In India too - as in most Asian countries - you rarely get a clear "no" answer. In return, a "yes" is not always the same as an unequivocal agreement. But here, too, one has to make a strong distinction between traditional and modern India. Young Indian managers in particular who have worked for a long time in western countries are very familiar with international business practices and act accordingly professionally.
Statements from potential business partners should not be accepted in every case - no matter how convincingly they are presented - without examination. Instead, it is advisable to let the other person outline exactly how he or she would like to solve a particular problem. Usually you can then quickly see whether the previously advertised expertise is actually available.
The expectations of western business travelers and those of their Indian counterparts also often diverge widely when it comes to appointments and times. Indians are well aware of this and therefore like to speak of IST - the "Indian Stretchable Time".
Time specifications are therefore flexible, and it is not uncommon for western managers to find that the person they are talking to is not in the office when they arrive on time. You should therefore plan a sufficient buffer between the individual appointments, also to be able to cope with your own delays due to the often chaotic traffic situation.
Dos and Don'ts
For many travelers to Asia, India is at first glance more accessible than, for example, the People's Republic of China or Japan. The fact that you can communicate easily in English, especially in business, but also in private, makes it easier to get started. In addition, Indian society is less formal - at least for outsiders - and there are not faux pas lurking around every corner. And even if one should unconsciously violate one of the "rules", the Indian side usually treats this with forbearance.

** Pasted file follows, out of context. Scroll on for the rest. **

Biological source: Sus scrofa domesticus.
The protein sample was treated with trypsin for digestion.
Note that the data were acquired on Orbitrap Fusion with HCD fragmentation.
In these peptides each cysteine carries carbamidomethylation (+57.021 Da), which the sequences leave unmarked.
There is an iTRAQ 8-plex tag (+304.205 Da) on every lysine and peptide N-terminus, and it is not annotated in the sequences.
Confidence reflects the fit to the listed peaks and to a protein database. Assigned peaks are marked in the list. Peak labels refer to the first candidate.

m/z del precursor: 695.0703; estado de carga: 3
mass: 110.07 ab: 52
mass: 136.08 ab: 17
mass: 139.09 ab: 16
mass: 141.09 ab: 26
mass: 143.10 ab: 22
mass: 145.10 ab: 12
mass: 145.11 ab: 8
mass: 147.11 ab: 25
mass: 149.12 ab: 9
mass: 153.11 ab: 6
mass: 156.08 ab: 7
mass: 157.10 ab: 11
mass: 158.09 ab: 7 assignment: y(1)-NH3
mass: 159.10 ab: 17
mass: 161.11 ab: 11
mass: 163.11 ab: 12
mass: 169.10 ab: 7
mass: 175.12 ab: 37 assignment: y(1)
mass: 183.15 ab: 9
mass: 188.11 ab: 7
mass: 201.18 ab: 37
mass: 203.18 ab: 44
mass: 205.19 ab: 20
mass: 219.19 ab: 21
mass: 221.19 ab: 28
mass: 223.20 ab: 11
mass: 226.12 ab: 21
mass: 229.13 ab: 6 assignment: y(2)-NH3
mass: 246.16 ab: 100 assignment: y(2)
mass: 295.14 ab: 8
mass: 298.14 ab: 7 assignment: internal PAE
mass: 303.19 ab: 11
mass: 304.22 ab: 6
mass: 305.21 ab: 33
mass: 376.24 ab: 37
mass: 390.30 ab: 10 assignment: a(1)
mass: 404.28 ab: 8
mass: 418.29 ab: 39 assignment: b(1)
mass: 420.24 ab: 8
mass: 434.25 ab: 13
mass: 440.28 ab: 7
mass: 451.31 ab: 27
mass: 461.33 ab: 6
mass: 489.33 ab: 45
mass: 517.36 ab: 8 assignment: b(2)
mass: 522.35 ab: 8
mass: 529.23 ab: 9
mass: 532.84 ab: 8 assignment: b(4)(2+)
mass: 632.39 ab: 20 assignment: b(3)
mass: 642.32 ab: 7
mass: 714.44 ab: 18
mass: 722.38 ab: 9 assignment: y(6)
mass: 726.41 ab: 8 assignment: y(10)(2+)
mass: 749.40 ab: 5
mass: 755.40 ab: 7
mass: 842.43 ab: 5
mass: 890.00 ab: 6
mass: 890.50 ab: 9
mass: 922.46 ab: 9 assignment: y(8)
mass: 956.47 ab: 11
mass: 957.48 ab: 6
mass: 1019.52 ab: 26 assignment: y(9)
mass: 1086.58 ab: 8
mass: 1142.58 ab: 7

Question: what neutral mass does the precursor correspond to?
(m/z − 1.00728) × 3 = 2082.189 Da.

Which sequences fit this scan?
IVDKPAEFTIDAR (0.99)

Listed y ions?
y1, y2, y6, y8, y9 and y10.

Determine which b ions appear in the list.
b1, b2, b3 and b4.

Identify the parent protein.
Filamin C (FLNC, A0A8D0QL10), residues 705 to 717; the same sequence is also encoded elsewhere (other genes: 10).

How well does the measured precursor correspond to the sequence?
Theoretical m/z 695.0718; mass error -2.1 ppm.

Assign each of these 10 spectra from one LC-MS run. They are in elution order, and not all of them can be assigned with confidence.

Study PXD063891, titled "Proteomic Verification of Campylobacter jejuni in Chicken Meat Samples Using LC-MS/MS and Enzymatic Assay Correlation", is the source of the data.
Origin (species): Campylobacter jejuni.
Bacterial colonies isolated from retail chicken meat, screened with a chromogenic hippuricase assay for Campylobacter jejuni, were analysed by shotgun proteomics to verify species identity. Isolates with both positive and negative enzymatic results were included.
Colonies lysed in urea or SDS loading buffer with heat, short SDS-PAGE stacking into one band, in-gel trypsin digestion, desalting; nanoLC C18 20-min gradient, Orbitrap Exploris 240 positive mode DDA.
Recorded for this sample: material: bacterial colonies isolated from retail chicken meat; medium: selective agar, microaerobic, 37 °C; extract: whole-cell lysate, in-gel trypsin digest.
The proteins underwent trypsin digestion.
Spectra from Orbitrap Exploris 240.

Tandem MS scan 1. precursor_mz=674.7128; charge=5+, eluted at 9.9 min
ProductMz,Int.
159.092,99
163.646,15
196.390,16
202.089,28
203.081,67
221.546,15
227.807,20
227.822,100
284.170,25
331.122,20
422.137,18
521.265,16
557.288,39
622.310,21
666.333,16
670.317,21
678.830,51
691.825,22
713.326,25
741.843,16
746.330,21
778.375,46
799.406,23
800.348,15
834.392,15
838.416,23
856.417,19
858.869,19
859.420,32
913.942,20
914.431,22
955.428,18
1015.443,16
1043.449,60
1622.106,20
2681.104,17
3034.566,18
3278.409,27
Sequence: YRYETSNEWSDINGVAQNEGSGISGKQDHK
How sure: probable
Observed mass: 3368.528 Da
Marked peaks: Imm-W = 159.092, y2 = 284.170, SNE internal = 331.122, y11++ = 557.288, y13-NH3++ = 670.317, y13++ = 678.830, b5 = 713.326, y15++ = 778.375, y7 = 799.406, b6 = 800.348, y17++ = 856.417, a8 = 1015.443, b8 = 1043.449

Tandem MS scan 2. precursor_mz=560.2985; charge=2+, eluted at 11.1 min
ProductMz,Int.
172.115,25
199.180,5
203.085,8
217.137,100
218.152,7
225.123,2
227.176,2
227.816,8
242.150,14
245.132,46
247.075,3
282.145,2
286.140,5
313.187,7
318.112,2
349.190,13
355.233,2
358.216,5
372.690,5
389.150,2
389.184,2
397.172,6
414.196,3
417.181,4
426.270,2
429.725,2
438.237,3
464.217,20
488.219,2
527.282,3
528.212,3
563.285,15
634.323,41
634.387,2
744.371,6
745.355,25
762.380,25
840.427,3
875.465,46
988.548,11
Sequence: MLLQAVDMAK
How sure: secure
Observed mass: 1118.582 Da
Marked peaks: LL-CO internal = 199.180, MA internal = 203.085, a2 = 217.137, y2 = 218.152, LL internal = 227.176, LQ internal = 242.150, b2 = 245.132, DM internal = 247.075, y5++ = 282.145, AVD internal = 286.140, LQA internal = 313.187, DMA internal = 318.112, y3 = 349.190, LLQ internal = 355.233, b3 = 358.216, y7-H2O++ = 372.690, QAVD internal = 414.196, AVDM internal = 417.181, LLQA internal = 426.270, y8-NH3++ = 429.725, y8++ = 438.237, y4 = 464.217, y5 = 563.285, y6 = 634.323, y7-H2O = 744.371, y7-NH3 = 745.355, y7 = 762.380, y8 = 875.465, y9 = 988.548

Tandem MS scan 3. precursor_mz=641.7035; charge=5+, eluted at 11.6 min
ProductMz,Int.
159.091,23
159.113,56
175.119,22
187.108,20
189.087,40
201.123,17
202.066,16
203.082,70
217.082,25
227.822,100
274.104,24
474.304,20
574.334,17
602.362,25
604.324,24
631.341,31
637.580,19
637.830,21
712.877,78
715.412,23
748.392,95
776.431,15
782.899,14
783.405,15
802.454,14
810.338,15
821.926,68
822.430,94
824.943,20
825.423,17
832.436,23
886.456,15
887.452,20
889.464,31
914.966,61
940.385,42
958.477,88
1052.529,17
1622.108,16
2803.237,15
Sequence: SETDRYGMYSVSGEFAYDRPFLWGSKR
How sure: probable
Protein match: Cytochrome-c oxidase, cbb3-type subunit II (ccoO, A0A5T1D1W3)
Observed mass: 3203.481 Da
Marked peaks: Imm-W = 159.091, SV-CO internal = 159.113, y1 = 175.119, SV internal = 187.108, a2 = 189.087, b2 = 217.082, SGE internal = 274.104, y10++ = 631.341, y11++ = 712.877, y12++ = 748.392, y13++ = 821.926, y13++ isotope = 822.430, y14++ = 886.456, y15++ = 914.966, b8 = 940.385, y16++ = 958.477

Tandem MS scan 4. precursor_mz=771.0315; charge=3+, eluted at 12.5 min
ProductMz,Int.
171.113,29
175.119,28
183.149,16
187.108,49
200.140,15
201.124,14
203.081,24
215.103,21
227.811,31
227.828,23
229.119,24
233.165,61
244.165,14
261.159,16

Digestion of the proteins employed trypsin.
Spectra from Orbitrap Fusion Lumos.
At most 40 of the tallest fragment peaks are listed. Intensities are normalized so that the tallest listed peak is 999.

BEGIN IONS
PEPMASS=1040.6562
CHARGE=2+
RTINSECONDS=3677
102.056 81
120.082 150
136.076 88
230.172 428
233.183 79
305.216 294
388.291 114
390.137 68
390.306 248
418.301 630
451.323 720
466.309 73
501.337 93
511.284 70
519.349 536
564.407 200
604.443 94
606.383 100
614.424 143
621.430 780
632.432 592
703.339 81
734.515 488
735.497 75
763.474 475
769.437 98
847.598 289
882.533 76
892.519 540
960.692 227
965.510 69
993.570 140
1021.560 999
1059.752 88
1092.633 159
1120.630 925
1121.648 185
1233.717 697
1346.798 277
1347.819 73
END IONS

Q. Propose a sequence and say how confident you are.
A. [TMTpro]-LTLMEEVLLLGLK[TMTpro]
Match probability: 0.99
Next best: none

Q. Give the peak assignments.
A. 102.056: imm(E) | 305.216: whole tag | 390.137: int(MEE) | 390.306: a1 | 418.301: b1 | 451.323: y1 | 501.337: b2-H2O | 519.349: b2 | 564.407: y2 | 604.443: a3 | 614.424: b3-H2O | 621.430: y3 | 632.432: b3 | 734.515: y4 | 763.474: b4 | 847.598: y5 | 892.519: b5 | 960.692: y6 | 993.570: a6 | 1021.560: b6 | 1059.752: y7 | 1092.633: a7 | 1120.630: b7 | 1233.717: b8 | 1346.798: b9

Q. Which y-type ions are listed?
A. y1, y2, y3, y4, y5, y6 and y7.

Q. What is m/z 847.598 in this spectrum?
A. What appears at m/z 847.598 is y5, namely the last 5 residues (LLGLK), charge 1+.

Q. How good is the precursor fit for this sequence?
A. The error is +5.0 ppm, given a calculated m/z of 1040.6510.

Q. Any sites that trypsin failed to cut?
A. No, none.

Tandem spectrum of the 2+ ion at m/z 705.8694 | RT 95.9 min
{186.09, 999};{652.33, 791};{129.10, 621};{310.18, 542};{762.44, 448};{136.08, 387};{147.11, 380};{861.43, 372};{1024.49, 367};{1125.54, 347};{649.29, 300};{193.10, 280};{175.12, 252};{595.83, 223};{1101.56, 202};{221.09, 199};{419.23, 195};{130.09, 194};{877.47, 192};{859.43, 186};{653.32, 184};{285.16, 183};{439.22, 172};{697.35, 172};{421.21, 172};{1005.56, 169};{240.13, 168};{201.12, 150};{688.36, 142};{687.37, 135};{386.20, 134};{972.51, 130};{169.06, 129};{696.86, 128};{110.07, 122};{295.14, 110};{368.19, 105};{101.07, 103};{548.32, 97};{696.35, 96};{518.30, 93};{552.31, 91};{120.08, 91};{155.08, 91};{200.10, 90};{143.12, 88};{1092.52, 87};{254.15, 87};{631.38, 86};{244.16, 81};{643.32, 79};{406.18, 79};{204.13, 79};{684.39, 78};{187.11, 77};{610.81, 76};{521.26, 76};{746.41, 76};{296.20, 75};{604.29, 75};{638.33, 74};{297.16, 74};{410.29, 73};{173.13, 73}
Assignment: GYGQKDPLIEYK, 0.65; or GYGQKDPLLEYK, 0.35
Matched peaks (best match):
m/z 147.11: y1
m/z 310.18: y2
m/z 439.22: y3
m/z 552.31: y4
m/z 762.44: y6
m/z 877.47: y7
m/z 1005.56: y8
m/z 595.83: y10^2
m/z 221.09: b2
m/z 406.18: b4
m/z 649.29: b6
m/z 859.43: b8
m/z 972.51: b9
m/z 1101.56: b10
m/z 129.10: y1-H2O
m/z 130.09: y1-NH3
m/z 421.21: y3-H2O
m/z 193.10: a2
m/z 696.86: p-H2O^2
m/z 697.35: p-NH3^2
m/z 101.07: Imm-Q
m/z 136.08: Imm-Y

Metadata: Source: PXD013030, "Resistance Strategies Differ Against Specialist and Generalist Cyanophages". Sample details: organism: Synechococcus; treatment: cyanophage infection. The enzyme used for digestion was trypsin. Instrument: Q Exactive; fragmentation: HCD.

The interaction between Indians is far more complicated and often difficult for the foreign guest to understand. Society is organized in a strictly hierarchical manner in many areas and, above all, the behavior of an Indian towards a lower-ranking person - an employee in a shop or the waitress in a restaurant - is felt by many visitors to India to be very rude. "At eye level", that is, between business partners, the interaction is usually friendly and, after a long relationship, cordial.
In the business world and in private, men are usually greeted with a handshake. In the case of women, you should wait and see whether they also shake hands in greeting. The traditional greeting - a slight nod of the head with hands clasped at chest level - is rarely encountered, but out of politeness, it should be returned with the same gesture. In general, Indian body language has more signatures and is more expressive than German and sometimes difficult to interpret for outsiders.
Note: This article has been severely shortened. Further information, including on the cultural background, the dos and don'ts, dealing with business partners and tips on how to deal with private matters can be found in the full version of the publication "Compact negotiation practice - India". You can access this free of charge as a PDF after a short, free registration on the GTAI (Germany Trade and Invest) website.